"Motional feedback the way the Première does it has some peculiar requirements. For instance, it requires a much longer voice-coil former than usual. Also, ventilation is a significant concern. In the conventional Seas Prestige L18 which Première's woofer is vaguely based on, motor-induced distortion at low frequencies is so high that it masks airflow noise. With motional feedback, motor-induced distortion is almost eliminated so now the airflow became audible. This was amongst the things we addressed with our custom woofer. I like Hypex. They make great products and offer them at very competitive prices. I did consider designing an amp and SMPS myself but to get equal performance, the parts cost alone would have been as much as what Hypex demand for a finished product never mind my associated R&D costs. But Hypex plate amps may not be suitable for €40K speakers. Given pricing and DIY targeting, I don't believe they were ever meant to be used in such a way. I'd thus be wary of rebranded stuff where the name of a module's supplier is purposefully concealed instead of being used as advertisement like with Hypex."

DAC direct, 16Ω output impedance, standard 4Vrms XLR outputs.

The M8 mounting holes for a fixed stand connection at the bottom of the speaker are 15cm center to center across, 22.7cm front to back. Noel recommends a top plate no smaller than 15x20cm, no bigger than 20x28cm. With the tweeter's center 30cm from the bottom edge, 100cm ear height will want stand height of ~70cm. Noel had planned his own stand but the final design became cost-prohibitive. The market is flooded with options so buyers have plenty to pick from. I'd use EnigmAcoustics stands. One last bit of good hifi housekeeping is mention that though DSP based, the Première S has no user-adjustable EQ, embedded room correction or other adaptive features. In that sense it's like a standard passive. Its tuning is locked by the designer only subject to our room. Being sealed, it won't suffer the settling latency of passive radiators or ringy ports and its LF fade below system resonance occurs at 12dB/oct. to be slower or shallower than a vented system's steeper 4th-order function. That too plays to the -3dB/25Hz spec. For attainable loudness, "in a typical in-room stereo setup with a 3-meter listening distance, expect around 90-95dB peaks." That would squarely cover my most carefree zone.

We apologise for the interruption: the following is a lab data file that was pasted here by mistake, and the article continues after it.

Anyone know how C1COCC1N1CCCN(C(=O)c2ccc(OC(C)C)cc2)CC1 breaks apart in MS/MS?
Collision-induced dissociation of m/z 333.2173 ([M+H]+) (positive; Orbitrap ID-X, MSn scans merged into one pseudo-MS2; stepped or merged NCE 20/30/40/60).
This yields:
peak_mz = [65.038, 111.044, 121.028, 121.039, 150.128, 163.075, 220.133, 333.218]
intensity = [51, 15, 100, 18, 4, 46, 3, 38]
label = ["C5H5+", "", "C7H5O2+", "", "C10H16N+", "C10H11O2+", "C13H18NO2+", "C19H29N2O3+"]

On the appointed day our friendly AnPost lady drove up asking politely for help unloading Noel's single box. Inside it were two matt white samples. Not even generic power cords were included because I'd have needed UK not Schuko plugs which Noel doesn't stock. Of course I had the necessary 6-meter Zu Event specimens on hand. My stands' top plates sized to perfection. Inside and out 'twas already a very sunny day on Ireland's mighty Shannon river. With the tiny white LED at the bottom of the mid/woofer's baffle bevels proof of life after red for standby, I carefully ramped up Pasithea's reference voltage. I hit ordinary room SPL at just 5dB below full tilt. My day turned overcast. I'm no banger. Voltage gain seemed unusually short. On purist recordings hovering at -25dB for most their dynamic life, I couldn't get loud enough without marshalling extra gain from an active preamp. That seemed counterproductive to the whole concept.

So I queried Noel about his input sensitivity while I pulled a Wyred4Sound STP 2SE II preamp from the hifi closet. My days of hi-gain preamps à la Supratek or Esoteric's C-02 with its +24dB setting are long past. Hopefully EJ Sarmento's machine had enough? For most everything, its extra 17dB above source signal = 63 on its dial were plentiful. And my purist recordings now got proper loud when I just about maxed out my surplus gain. When Noel confirmed that his input sensitivity is a very low 4V, it all made sense. That choice creates a very quiet active speaker without any perceptible idle noise. It simply demands source voltages higher than a DAC's standard 2V/4V RCA/XLR outputs when recordings hover well below max.

Going forward, Noel has thus changed his input sensitivity to 2V and activated an extra 7dB of voltage gain. With those changes, he hears zero increase in self noise, ear on drivers. Asked where that extra gain comes from, Noel explained that it derives from the I/V stage after the DAC.

If you play the right music, the very first thing you'll notice with these is—by Thor the god of thunder!—genuine sub bass. At my SPL and room size, the 25Hz spec was no exaggeration. Not seeing the mid/woofers move from my seat suggested motion feedback hard at work controlling unnatural excursions with an iron fist. Naturally this was small-woofer'd bass. It didn't move anywhere near the amount of air which the close-faced dual AudioTechnology 15" woofers in our sound/kaos cardioid sub usually do. Première bass registered differently. That made it quite unique. One usually doesn't hear small-woofer bass reach this low. For raw extension, it categorically decommissions a subwoofer. That's hard to swallow in this age of rampant fake news but nonetheless truth in advertising for a change.